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10 Sizzling Radiation Facts

S. Grant

Radiation can save someone’s life through cancer treatment or, alternatively, force a person to live alone and lonely until death. Extreme radiation could one day wipe mankind out, yet it may have sparked life in the first place. Society has done a lot of questionable things in trying to understand and harness this dichotomous form of energy. Here are some of the facts we’ve learned as well as some of the horrific acts we’ve committed along the way.

10Denver Is Radioactive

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Photo credit: Hogs555/Wikimedia

Background radiation from natural sources is everywhere. It comes from cosmic rays, the Earth, and even our own bodies. And though we’re all exposed to it, some places on the planet are more radioactive than others.

For instance, residents of Denver, Colorado get about four times as much cosmic radiation as those in who live at sea level, giving them an extra 115 millirems of radiation per year. That’s the equivalent of around four chest X-rays. (The average person absorbs about 300 millirems of radiation per year in total from background sources.)

Still, Denver is far from the most naturally radioactive place on earth. The thorium-rich sands of Kerala, India give off 380 millirems per year, and similar sands in Guarapari, Brazil give locals an astounding 600 millirems per year.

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9Flying Causes Radiation Exposure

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As if the potential for fiery crashes and hijackings weren’t enough reasons to fear flying, we also have to worry about increased levels of radiation. High altitudes offer less atmosphere to shield us. And, unfortunately, the body of the aircraft does little to protect us from the shower of electromagnetic energy. One flight from New York to London gives travelers about the same level of radiation as a chest X-ray.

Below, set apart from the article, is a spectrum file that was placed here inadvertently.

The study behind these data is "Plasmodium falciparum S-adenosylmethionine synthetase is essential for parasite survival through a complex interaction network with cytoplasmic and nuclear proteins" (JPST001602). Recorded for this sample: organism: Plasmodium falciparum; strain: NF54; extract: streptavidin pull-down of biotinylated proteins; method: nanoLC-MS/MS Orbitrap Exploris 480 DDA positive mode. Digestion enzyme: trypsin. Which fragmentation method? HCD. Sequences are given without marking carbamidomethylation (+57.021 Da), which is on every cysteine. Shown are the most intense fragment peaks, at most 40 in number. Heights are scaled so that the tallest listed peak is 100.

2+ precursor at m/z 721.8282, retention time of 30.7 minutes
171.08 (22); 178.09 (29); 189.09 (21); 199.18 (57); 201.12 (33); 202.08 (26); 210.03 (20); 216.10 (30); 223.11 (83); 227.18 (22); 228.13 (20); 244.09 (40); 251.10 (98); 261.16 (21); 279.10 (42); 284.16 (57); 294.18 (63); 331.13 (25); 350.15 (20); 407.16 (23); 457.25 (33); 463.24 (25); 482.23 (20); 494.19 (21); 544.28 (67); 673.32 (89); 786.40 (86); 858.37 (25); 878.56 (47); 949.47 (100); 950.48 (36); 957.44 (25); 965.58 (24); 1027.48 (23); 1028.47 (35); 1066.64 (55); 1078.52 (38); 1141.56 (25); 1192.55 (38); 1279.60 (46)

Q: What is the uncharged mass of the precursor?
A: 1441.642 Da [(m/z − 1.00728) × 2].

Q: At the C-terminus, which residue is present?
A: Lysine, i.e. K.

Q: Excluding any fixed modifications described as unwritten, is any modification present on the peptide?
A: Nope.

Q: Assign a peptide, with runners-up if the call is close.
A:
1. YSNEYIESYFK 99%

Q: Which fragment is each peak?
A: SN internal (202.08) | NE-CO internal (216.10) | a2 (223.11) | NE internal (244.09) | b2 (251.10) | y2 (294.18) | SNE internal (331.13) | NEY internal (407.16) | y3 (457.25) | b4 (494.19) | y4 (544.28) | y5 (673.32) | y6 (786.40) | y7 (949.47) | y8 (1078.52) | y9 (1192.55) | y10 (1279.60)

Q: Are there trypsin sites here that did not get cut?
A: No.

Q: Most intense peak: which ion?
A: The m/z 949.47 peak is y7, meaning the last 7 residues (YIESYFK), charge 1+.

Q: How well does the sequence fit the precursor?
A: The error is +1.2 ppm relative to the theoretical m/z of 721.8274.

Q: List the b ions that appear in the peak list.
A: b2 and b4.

Although the risks for casual passengers may be inconsequential, pilots have higher rates of cancer than the general population. Pilots and flight crews are classified as “radiation workers,” but, unlike counterparts in other industries, they aren’t required to monitor or limit their exposure.

The Federal Aviation Administration takes one measure to safeguard flight crews and passengers. They alert pilots of elevated radiation levels due to sun spots and other solar events, so pilots can choose to alter their flight plans or reduce altitude to lower exposure.

8Chernobyl’s Undead Forest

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Photo credit: Timm Suess

Inside the Exclusion Zone surrounding Chernobyl sits the Red Forest, an undead woodland. Its trees took on a reddish hue after absorbing extreme doses of radiation from the Chernobyl nuclear accident. All the trees died after the event, and most were cut down and buried. However, those that remain show little signs of decomposition and remain in a zombie-like state of being dead but not going away.

The anomaly has more to do with the decomposers (microbes, fungi, and insects) in the area than the trees. These creatures are largely responsible for carrying out the decay process, yet their populations were so damaged by radiation that they’re incapable of decomposing forest debris at a normal rate. Even after nearly 30 years, the fallen Red Forest trees look virtually the same as they did when bulldozed.

Making matters worse, the buildup of dry wood, leaves, and other litter poses a significant fire risk. If this matter were to catch fire, their smoke could distribute radioactive contaminants well beyond the Exclusion Zone.

7The Radiation-Eating Fungus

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Photo credit: Dr. Leanor Haley/CDC

While some fungi were damaged by the radiation from Chernobyl, other types thrived in the toxic Exclusion Zone and even honed their skills at using radioactivity as an energy source.

Scientists discovered this after sending a robot into a highly radioactive Chernobyl reactor and finding carpets of black fungi happily growing inside its walls. Similar to how plants convert sunlight into chemical energy, these fungi convert ionizing radiation into energy and food. However, while plants use chlorophyll to carry out this process, fungi use melanin, the substance behind skin pigment. Until this discovery, scientists had no clue why fungi even contained melanin.